How NATO is changing

Yesterday’s press conference with Swedish Prime Minister, Ulf Kristersson and Finnish Prime Minister, Sanna Marin sent a very clear message on NATO’s changing order. First, they are leaving the diplomatic door open to Turkey to cooperate and fulfill their sham agreement on their membership bid, and secondly that if Turkey doesn’t cooperate or fulfill its deal, it will absolutely make no difference to the dynamic and politics of NATO since Turkey is already completely excluded in this. It should be obvious by now that Hungary and Turkey with their particular positions are a minority in NATO as NATO’s political position is dictated by the common ground of its European members – mostly pro-Ukraine.

The good news is that Finland and Sweden will not give anything else to Sultan Erdogan and he is being made increasingly irrelevant as he tries to play his own imperialistic games while juggling his NATO membership. Slowly but steadily the international-political dynamics are making Turkey’s NATO membership with NATO increasingly incompatible as it increasingly becomes a liability to its common position. Greece is experiencing this situation on a first-hand basis. Gradually, NATO may also come to learn that Turkey’s army is not as glorious and all-mighty as it is perceived to be. Erdogan wants a war in Syria to prove his force and extent Turkey’s interests at the expense of the Kurds, and he does not afford to lose face and be humiliated, but using force on an extensive scale would cause a war in the region that eventually increases his stakes and defeat its purpose. Erdogan is by now, surely aware that he does not want to repeat the same mistakes Putin did in Ukraine.

Erdogan can’t keep playing the double agent between the Russia-Iranian axis and Europe and his imperialist interests are too over-extended and complicated: Cyprus with Greece, Syria with Russia and Assad and the Kurds, Iraq with the US and Iran, and more. Sultan Erdogan would prefer if he could extend his interests in these regions by force but his biggest problem is that the EU is Turkey’s biggest trading partner and the West is basically Turkey’s biggest source of foreign income. Istanbul thrives on imported Dollars and Euros and Erdogan needs our money more than we need Turkey. Erdogan’s imperialist dreams have to wait until the Dollar collapses (highly unlikely) unless he wants to send his country straight into poverty. This leaves NATO with a changing dynamic. Basically what Turkey is going through in NATO is also similar to what Hungary is going through in the EU’s decision-making process. Hungary is increasingly becoming irrelevant to EU decision-making on foreign affairs and Hungary will keep losing its clout and influence in the EU through any means possible as long as it keeps siding with Europe’s enemies: every bureaucrat in the EU will make sure that this happens.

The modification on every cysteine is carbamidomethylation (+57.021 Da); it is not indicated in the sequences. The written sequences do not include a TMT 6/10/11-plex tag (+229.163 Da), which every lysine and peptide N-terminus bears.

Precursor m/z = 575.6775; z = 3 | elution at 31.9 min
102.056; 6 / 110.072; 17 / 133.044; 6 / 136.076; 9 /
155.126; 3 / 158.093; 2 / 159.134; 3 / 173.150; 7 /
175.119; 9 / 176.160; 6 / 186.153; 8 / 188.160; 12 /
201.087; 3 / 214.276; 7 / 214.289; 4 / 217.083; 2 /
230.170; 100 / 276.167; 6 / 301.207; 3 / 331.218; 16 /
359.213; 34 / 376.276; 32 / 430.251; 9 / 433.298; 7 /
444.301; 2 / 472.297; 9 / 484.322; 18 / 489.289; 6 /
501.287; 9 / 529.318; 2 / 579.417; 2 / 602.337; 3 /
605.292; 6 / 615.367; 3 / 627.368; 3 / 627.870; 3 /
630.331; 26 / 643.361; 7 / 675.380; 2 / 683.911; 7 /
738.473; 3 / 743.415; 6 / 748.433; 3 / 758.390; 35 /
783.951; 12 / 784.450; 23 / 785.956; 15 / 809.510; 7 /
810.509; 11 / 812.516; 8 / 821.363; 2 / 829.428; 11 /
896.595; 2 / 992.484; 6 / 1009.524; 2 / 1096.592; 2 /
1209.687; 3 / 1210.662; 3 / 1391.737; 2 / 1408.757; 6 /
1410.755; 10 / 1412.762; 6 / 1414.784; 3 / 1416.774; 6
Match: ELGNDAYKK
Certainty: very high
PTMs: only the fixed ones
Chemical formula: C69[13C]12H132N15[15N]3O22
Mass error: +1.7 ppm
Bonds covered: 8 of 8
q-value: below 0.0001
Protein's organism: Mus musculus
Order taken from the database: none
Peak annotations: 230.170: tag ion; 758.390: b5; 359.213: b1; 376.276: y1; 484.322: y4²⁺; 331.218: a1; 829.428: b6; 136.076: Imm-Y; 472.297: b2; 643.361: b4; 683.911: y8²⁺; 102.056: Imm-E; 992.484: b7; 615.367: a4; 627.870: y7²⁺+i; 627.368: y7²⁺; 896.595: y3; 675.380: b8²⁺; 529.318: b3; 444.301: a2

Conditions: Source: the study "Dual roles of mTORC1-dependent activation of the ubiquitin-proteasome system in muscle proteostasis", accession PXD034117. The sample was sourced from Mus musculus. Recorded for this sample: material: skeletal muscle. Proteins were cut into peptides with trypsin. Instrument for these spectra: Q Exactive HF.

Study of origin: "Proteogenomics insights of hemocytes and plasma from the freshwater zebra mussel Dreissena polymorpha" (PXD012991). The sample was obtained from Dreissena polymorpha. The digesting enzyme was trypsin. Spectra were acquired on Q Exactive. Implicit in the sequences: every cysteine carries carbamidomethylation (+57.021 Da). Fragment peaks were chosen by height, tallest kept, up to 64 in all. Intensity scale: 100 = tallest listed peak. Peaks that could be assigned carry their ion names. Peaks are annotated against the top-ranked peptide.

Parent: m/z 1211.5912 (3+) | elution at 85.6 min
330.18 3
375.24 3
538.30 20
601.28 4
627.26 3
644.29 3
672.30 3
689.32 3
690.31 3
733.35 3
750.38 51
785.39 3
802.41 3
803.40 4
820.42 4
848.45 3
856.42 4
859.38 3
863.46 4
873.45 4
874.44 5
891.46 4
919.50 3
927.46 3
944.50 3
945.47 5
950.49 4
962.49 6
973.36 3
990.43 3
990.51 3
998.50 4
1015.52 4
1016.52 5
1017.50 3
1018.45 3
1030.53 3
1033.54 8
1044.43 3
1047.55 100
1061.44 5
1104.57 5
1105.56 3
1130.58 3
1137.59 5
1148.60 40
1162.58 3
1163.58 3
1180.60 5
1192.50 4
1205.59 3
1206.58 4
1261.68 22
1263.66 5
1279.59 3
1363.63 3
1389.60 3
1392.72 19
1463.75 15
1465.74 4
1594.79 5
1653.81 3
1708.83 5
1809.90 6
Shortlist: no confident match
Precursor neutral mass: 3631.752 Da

The new global dynamic of NATO is changing with Turkey becoming more irrelevant and Europe becoming stronger with Finland and Sweden in NATO. Finland and Sweden don’t even need to be in NATO – they are already NATO allies and provide full assistance to Ukraine in coordination with NATO. Finland and Sweden have more say in the politics of NATO through the EU because after-all NATO politics is dictated by its members which are mostly European and these European members are supposedly pulling the same defense and war policy. This is one of the rare times that the Byzantine system of European institutions has worked in its favour, practically by acting as the robot bureaucrat to Turkey and Hungary and cutting them down to pieces with bureaucratic processes. Turkey and Hungary are now irrelevant thanks to filing cabinets and clerks who have to process files and applications. And this is a good thing. Turkey does not stand for NATO’s and Europe’s values of rule of law and democracy. Erdogan is an authoritarian who prefers to play an imperialistic game that goes as far as Libya. Orban is openly siding with Russia on Ukraine.

The world order is changing. Democracies are learning that it is better if they work together rather than undercutting each other to win deals with China and other authoritarian powers: France and Germany still have to learn this lesson. On the other hand, authoritarian states are becoming increasingly reluctant to pursue their imperialistic interests with a more united West and as a result, the world is becoming a safer place. Even if this may sound cold-blooded, the reality is that the West’s position on Ukraine has served as a great blow to any authoritarian’s dreams of imperialist expansion and the West is becoming better in its defense.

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